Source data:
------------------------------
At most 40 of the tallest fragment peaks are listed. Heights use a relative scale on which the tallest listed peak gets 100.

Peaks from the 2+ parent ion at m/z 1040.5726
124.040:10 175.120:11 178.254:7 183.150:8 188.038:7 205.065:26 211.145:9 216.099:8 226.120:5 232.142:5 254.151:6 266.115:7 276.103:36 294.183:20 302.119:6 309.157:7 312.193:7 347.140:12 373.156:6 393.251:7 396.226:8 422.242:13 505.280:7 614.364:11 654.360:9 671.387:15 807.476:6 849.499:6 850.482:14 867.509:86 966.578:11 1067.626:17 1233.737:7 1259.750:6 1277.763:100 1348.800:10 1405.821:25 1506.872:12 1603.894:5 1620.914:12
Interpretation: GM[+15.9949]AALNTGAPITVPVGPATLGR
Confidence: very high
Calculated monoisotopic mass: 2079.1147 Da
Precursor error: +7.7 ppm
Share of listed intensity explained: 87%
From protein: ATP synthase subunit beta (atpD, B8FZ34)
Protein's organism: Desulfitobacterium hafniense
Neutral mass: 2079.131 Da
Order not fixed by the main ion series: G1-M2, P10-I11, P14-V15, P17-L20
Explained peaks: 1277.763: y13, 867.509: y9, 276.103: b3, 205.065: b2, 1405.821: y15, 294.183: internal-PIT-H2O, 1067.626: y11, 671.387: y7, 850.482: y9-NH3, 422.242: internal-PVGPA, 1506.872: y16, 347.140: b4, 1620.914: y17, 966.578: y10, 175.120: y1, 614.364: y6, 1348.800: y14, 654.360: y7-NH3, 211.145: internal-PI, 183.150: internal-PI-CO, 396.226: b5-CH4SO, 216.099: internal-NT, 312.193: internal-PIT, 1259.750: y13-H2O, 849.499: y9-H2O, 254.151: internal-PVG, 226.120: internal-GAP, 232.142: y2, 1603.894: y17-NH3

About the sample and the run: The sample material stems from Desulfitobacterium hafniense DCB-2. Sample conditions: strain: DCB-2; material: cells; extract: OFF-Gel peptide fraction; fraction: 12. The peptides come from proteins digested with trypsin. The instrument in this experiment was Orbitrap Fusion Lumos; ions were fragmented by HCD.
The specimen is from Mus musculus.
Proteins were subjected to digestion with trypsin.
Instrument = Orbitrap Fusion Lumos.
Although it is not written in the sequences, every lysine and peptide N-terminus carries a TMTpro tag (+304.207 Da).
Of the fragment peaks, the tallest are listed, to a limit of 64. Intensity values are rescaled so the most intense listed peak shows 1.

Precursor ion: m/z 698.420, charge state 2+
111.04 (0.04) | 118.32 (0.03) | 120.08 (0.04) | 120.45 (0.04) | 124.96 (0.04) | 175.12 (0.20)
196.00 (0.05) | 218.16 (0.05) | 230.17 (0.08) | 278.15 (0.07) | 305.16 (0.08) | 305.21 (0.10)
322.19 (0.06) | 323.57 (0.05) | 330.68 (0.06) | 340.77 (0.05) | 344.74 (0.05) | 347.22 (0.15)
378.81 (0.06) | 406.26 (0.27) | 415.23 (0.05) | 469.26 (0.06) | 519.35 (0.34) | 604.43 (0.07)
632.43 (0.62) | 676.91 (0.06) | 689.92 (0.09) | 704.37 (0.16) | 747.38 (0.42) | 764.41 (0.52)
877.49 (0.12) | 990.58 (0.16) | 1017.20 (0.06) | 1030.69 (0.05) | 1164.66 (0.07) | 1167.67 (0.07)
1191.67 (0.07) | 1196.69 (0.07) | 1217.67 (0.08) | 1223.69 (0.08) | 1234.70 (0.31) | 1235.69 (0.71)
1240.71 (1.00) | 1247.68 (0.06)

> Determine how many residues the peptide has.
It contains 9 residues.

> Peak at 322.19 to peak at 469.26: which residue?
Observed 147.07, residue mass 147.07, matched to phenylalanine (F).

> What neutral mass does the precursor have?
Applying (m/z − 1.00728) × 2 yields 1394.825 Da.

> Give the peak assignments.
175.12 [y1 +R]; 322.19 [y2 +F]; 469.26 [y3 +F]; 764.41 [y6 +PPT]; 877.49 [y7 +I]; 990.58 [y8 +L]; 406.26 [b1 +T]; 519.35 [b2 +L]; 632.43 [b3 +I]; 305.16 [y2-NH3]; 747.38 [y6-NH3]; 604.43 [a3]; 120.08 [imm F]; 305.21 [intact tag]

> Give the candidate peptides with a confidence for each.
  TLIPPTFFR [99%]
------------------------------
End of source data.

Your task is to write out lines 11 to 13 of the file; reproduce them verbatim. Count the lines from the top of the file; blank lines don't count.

Neutral mass: 2079.131 Da
Order not fixed by the main ion series: G1-M2, P10-I11, P14-V15, P17-L20
Explained peaks: 1277.763: y13, 867.509: y9, 276.103: b3, 205.065: b2, 1405.821: y15, 294.183: internal-PIT-H2O, 1067.626: y11, 671.387: y7, 850.482: y9-NH3, 422.242: internal-PVGPA, 1506.872: y16, 347.140: b4, 1620.914: y17, 966.578: y10, 175.120: y1, 614.364: y6, 1348.800: y14, 654.360: y7-NH3, 211.145: internal-PI, 183.150: internal-PI-CO, 396.226: b5-CH4SO, 216.099: internal-NT, 312.193: internal-PIT, 1259.750: y13-H2O, 849.499: y9-H2O, 254.151: internal-PVG, 226.120: internal-GAP, 232.142: y2, 1603.894: y17-NH3